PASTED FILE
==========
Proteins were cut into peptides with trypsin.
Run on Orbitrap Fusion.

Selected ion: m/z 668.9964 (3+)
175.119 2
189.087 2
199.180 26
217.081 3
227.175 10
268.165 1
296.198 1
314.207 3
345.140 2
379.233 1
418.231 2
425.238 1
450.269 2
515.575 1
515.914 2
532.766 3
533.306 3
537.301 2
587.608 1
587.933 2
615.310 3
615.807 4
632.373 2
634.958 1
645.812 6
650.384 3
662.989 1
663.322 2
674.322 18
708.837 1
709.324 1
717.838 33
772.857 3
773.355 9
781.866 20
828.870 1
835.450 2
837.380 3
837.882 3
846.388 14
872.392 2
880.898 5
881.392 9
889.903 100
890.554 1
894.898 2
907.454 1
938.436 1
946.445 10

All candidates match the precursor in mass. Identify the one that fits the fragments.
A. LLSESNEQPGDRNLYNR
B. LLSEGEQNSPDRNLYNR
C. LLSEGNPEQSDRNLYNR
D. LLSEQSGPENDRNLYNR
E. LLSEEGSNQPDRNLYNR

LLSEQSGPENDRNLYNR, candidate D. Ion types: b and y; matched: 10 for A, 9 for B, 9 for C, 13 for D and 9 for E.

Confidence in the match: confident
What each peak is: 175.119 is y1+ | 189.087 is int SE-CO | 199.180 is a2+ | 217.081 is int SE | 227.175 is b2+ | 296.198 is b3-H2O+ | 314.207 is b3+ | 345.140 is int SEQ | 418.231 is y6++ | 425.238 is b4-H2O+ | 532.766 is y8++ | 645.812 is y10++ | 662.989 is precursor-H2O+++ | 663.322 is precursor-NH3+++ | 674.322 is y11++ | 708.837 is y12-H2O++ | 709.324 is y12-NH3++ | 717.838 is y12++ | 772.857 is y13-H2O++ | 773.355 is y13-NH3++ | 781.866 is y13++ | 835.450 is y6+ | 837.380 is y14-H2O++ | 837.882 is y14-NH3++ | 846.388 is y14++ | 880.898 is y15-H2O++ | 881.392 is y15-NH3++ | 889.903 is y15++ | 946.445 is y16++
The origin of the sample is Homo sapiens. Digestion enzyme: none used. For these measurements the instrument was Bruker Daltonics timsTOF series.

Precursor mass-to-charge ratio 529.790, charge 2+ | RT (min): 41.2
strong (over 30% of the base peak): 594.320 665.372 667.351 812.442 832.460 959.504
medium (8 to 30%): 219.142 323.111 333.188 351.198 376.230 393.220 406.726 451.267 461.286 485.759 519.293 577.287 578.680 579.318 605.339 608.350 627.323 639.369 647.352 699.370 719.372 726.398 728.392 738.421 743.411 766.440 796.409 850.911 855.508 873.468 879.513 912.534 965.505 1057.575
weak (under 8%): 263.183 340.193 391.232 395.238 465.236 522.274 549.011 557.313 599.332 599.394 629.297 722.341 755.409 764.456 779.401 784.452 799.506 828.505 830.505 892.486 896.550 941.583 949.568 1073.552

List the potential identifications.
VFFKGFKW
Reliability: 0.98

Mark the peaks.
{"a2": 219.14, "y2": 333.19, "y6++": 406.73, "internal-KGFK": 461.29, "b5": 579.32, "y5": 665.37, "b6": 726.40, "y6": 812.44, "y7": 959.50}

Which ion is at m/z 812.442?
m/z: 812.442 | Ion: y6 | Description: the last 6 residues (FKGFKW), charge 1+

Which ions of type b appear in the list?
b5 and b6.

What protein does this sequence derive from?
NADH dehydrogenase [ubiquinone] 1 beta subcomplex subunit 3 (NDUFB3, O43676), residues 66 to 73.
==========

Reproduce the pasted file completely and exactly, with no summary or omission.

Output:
Proteins were cut into peptides with trypsin.
Run on Orbitrap Fusion.

Selected ion: m/z 668.9964 (3+)
175.119 2
189.087 2
199.180 26
217.081 3
227.175 10
268.165 1
296.198 1
314.207 3
345.140 2
379.233 1
418.231 2
425.238 1
450.269 2
515.575 1
515.914 2
532.766 3
533.306 3
537.301 2
587.608 1
587.933 2
615.310 3
615.807 4
632.373 2
634.958 1
645.812 6
650.384 3
662.989 1
663.322 2
674.322 18
708.837 1
709.324 1
717.838 33
772.857 3
773.355 9
781.866 20
828.870 1
835.450 2
837.380 3
837.882 3
846.388 14
872.392 2
880.898 5
881.392 9
889.903 100
890.554 1
894.898 2
907.454 1
938.436 1
946.445 10

All candidates match the precursor in mass. Identify the one that fits the fragments.
A. LLSESNEQPGDRNLYNR
B. LLSEGEQNSPDRNLYNR
C. LLSEGNPEQSDRNLYNR
D. LLSEQSGPENDRNLYNR
E. LLSEEGSNQPDRNLYNR

LLSEQSGPENDRNLYNR, candidate D. Ion types: b and y; matched: 10 for A, 9 for B, 9 for C, 13 for D and 9 for E.

Confidence in the match: confident
What each peak is: 175.119 is y1+ | 189.087 is int SE-CO | 199.180 is a2+ | 217.081 is int SE | 227.175 is b2+ | 296.198 is b3-H2O+ | 314.207 is b3+ | 345.140 is int SEQ | 418.231 is y6++ | 425.238 is b4-H2O+ | 532.766 is y8++ | 645.812 is y10++ | 662.989 is precursor-H2O+++ | 663.322 is precursor-NH3+++ | 674.322 is y11++ | 708.837 is y12-H2O++ | 709.324 is y12-NH3++ | 717.838 is y12++ | 772.857 is y13-H2O++ | 773.355 is y13-NH3++ | 781.866 is y13++ | 835.450 is y6+ | 837.380 is y14-H2O++ | 837.882 is y14-NH3++ | 846.388 is y14++ | 880.898 is y15-H2O++ | 881.392 is y15-NH3++ | 889.903 is y15++ | 946.445 is y16++
The origin of the sample is Homo sapiens. Digestion enzyme: none used. For these measurements the instrument was Bruker Daltonics timsTOF series.

Precursor mass-to-charge ratio 529.790, charge 2+ | RT (min): 41.2
strong (over 30% of the base peak): 594.320 665.372 667.351 812.442 832.460 959.504
medium (8 to 30%): 219.142 323.111 333.188 351.198 376.230 393.220 406.726 451.267 461.286 485.759 519.293 577.287 578.680 579.318 605.339 608.350 627.323 639.369 647.352 699.370 719.372 726.398 728.392 738.421 743.411 766.440 796.409 850.911 855.508 873.468 879.513 912.534 965.505 1057.575
weak (under 8%): 263.183 340.193 391.232 395.238 465.236 522.274 549.011 557.313 599.332 599.394 629.297 722.341 755.409 764.456 779.401 784.452 799.506 828.505 830.505 892.486 896.550 941.583 949.568 1073.552

List the potential identifications.
VFFKGFKW
Reliability: 0.98

Mark the peaks.
{"a2": 219.14, "y2": 333.19, "y6++": 406.73, "internal-KGFK": 461.29, "b5": 579.32, "y5": 665.37, "b6": 726.40, "y6": 812.44, "y7": 959.50}

Which ion is at m/z 812.442?
m/z: 812.442 | Ion: y6 | Description: the last 6 residues (FKGFKW), charge 1+

Which ions of type b appear in the list?
b5 and b6.

What protein does this sequence derive from?
NADH dehydrogenase [ubiquinone] 1 beta subcomplex subunit 3 (NDUFB3, O43676), residues 66 to 73.